As undergraduates, many students change their majors because they find interest in a new subject. I had a similar experience. Except my new subject of interest was Pi Beta Phi. My passion for the Fraternity at large started in a small town in Ohio with the Ohio Theta Chapter at Bowling Green State University. My experience was not what I expected, but exactly what I needed. I joined Pi Phi as an only child searching for lifelong sisters that would challenge me to become a better woman. I never expected I would gain a chapter of sisters and a group of alumnae advisors who would change my life forever.
My sophomore and junior years of college were marked with a lot of stress because my health began to deteriorate. I was forced to trade in sisterhoods and social events for hospital stays. During this traumatic time, I received an outpouring of compassion from my Ohio Theta sisters. From notes to flowers to simple sweet text messages, the level of caring the women showed me was unmatched.
My sisters also educated themselves on how to properly handle my health concerns, in case they continued to occur in the future. One evening, our Alumnae Advisory Committee member Ashley Boarts Lewis, Ohio Theta, found me unconscious during a chapter meeting. My sisters worked quickly to alert emergency services, who then transported me to the hospital.
When I awoke at the hospital, I was hit by a wave of terror. I had no recollection of previous events, and was frightened and far removed from my normal self. I began to weep as I tried to put the pieces together. Then, I felt someone grab my hand. I looked up and saw Ashley sitting beside me. As she held my hand, she was also holding my heart. She spent every moment with me through tests and procedures. She radiated what Pi Beta Phi stands for and since has inspired me to give back, just as she has given back to me.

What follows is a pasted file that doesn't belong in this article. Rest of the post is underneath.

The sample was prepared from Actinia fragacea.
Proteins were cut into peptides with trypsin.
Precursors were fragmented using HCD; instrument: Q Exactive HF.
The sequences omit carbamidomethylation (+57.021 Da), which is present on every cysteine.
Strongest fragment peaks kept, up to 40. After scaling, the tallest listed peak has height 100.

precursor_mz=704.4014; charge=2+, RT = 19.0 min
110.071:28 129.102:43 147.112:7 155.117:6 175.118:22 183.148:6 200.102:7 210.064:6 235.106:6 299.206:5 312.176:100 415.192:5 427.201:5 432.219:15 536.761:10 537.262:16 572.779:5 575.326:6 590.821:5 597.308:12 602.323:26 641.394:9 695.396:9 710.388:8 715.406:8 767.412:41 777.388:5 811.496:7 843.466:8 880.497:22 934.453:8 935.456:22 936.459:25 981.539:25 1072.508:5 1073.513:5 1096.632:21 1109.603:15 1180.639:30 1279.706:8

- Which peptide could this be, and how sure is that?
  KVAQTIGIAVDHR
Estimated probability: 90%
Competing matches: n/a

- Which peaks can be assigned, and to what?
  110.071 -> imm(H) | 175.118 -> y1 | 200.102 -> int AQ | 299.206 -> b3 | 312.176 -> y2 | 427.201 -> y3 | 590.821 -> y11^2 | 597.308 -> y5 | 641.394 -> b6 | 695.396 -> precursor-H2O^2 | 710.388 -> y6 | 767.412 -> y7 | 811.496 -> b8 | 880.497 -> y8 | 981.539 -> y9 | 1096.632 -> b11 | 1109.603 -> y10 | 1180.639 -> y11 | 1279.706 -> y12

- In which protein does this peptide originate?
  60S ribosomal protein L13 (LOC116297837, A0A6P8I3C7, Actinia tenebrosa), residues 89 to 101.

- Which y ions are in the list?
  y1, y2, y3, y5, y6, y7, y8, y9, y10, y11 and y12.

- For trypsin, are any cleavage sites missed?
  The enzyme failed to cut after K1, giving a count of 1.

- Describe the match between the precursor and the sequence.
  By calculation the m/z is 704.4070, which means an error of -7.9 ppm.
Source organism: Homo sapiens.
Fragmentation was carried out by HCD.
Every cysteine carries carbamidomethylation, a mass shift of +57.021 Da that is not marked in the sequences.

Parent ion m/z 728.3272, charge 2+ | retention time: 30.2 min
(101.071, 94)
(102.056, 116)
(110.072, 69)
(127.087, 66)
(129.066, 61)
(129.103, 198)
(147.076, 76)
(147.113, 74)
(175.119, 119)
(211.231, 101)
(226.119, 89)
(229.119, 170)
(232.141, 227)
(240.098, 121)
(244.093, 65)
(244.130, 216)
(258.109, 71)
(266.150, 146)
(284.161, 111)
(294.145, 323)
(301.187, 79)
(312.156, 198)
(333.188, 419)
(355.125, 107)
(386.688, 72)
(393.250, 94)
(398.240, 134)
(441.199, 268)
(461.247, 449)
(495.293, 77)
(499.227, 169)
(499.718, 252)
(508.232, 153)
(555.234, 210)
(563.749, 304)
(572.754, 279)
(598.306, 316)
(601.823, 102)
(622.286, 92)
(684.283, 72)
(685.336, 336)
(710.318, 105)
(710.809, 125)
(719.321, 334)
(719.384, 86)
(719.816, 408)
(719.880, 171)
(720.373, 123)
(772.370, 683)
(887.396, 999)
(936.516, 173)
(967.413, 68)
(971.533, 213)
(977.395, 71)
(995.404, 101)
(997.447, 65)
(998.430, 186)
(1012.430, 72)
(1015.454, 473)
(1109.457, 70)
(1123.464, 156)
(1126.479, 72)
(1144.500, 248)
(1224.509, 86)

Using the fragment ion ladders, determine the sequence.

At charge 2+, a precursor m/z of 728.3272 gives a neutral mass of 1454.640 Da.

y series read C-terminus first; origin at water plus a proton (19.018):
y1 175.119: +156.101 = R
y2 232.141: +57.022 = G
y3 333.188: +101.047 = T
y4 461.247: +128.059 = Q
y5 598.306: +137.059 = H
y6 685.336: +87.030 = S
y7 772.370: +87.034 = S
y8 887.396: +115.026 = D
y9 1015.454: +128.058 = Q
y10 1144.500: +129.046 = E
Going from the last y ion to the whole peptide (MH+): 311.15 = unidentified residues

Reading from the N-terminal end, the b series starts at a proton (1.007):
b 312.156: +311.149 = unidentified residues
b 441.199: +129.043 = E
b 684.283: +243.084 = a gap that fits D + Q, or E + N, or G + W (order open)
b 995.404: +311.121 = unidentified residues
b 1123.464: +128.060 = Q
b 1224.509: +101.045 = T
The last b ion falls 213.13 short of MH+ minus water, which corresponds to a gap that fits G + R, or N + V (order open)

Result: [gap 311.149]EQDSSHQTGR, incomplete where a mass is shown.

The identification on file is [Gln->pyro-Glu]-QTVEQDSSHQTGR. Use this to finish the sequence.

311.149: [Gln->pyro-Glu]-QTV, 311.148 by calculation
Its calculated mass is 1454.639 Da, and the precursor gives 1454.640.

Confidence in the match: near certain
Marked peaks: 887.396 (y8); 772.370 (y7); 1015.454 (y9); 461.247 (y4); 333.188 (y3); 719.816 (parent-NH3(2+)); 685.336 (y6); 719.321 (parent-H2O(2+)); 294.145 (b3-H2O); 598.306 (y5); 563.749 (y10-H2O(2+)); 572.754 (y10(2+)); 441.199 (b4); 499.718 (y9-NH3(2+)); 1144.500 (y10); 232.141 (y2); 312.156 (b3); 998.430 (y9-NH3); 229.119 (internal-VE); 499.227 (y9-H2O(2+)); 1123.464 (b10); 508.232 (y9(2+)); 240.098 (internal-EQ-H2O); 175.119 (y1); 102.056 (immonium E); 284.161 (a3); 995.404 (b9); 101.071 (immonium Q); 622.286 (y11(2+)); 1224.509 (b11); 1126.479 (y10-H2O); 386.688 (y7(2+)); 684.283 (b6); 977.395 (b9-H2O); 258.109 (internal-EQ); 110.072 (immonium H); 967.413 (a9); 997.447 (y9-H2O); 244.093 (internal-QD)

Senior year came quickly and I couldn’t believe my time as a Pi Beta Phi collegian was ending. At the start of my senior year, I promised myself I would attend every Pi Phi event in the hopes of making the most out of my last year with my Ohio Theta sisters. And I’m glad I did. The more time I spent with my sisters, the more I got to see how much they had grown over the last four years. I realized their Pi Phi experiences had helped challenge, inspire and support them. I knew then that I wanted to be a part of organizations, like Pi Beta Phi, that were changing students’ lives. After graduation, my first step was applying for, and receiving, a House Director position for the Kappa Delta chapter at The Ohio State University. I was thrilled to be working with an organization that I was so passionate about.
A week before I started working at The Ohio State University, I had a seizure and was hospitalized. I had no insurance coverage at the time. This hospitalization was a large, unexpected expense, but it gave me answers for which I had been searching. On July 25, 2016, my life took a new direction. I was diagnosed with Type 1 Diabetes, an autoimmune disease. Finally, after years of confusing symptoms, I had answers.